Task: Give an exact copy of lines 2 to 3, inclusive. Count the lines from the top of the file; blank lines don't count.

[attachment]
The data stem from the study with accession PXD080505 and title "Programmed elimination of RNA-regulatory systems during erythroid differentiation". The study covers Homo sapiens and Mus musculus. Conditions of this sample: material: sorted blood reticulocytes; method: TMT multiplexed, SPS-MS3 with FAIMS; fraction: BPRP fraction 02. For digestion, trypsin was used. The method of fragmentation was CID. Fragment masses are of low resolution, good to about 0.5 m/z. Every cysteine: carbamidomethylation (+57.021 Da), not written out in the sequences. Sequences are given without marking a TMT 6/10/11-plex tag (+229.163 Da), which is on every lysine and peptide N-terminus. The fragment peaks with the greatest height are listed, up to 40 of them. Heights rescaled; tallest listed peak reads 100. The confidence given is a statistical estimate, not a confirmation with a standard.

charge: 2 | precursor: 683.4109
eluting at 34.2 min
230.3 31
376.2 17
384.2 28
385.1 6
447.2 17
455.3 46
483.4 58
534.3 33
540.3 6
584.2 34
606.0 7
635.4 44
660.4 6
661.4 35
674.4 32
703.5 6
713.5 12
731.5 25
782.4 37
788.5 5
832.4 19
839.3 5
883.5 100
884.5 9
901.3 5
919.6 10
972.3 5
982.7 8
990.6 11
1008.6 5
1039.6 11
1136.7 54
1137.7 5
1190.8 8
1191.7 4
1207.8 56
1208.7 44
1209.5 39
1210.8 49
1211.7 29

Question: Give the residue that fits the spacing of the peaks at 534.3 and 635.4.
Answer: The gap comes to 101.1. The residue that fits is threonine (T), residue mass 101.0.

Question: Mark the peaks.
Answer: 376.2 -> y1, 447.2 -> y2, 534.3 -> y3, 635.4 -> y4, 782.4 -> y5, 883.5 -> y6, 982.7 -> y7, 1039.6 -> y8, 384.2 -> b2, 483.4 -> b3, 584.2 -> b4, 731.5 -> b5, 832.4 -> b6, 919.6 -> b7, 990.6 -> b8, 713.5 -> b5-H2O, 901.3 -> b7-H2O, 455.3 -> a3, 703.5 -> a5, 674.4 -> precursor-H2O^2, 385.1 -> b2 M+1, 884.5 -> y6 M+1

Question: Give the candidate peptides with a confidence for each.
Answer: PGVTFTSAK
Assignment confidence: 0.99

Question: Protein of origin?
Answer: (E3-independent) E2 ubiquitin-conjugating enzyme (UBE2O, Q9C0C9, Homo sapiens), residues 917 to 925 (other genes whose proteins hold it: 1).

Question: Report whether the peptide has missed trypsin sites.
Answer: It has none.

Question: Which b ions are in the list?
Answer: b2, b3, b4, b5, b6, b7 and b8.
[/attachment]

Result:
charge: 2 | precursor: 683.4109
eluting at 34.2 min